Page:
Playing off the national referendum in which a clear majority of Greeks decided that the risk of expulsion from the euro zone was preferable to responsible economic policy, Jeb Bush takes on the Obama-Clinton economy with a new moniker:

Barack Obama’s policies have given us a zombie economy where no matter what else happens, most Americans are falling behind. Last week we got news that the share of Americans at work or looking for work is at a 38-year low. More than 6 million people are working part-time jobs when they’d prefer full-time. Roughly 5.5 million more Americans are living in poverty than when Obama came to office. More Americans believe that the economy is getting worse than those who think it’s getting better – and that’s been true for several months running.
Now comes Hillary Clinton, and her economic agenda could be summarized easily: Whatever Obama is doing, let’s double down on it.

Most GOP presidential candidates will employ a similar critique of the Democrats’ domestic policies. The differentiation will come in the type and concreteness of their alternatives. Bush gives a road map for where he is going. On Obamacare, he says: “I will work to repeal and replace this job-killing law with reforms that will encourage the private sector to lower costs and to innovate. American households purchasing coverage on their own or people who want to start their own businesses should receive tax relief for more portable, quality coverage. Competition, transparency and individual control will help drive down costs and improve the quality of care.” More vaguely, he promises to “introduce pro-growth policies that support workers trying to find a job, businesses trying to grow, entrepreneurs trying to get an idea off the ground and free markets that are trying to meet demand.” And as candidates with less successful job records (or no record at all) get into the race, Bush flashes his Florida credentials: “Thanks to pro-growth policies Florida’s economy took off and we ended up leading the nation in small business creation. 81,000 new small businesses created a state economy that produced 1.3 million new jobs, the most in the nation from 2000-2007. Florida averaged 4.4 percent growth during my governorship. Our unemployment rate fell to 3.5 percent and middle class incomes increased by $1,300.”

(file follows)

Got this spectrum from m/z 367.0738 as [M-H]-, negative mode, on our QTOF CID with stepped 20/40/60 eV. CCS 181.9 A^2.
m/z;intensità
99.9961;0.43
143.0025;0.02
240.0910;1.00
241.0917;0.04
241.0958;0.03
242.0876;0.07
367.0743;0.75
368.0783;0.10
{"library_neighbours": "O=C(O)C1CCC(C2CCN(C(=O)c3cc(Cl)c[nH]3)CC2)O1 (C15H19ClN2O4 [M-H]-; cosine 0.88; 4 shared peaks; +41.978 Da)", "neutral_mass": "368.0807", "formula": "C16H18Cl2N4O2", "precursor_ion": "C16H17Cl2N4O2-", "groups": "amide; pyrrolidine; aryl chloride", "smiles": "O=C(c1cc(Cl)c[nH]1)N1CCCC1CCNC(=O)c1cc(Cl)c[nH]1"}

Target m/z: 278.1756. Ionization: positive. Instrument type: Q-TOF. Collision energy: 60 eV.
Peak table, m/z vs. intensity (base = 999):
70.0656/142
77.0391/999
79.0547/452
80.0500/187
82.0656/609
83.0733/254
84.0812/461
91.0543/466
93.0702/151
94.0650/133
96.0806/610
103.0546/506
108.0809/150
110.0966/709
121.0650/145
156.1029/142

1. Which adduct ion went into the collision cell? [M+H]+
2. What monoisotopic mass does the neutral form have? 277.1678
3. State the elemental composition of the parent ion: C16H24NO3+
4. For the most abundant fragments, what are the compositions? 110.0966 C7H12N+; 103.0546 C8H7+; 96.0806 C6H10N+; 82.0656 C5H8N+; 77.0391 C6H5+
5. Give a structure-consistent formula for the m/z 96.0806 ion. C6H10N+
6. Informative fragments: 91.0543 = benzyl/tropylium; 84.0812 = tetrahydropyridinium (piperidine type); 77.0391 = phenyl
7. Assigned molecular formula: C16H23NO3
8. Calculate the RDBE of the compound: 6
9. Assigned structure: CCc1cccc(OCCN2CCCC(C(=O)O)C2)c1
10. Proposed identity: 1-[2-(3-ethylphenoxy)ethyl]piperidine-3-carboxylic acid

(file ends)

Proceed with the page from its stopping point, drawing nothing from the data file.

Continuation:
Critics will say Florida benefited from the unsustainable real estate boom, but Florida also benefited from a boom in “business- and health-related services, as well as tourism-related services such as restaurants, bars and hotels and motels.” And with businesses moving to Florida, the population increased by more than 4 million. Whether that sort of virtuous economic cycle — new business start-ups and investment beget more consumers and investors, who in turn fuel more growth — is repeatable on a national level remains to be seen. But so long as Clinton talks in meaningless soundbites, offering no alternative growth plan (increasing debt is not a growth plan, as Greece found out), that’s an appealing formula. Bush is not the only one to make the case (see Texas), but he is one of the few in the race who applied it with success.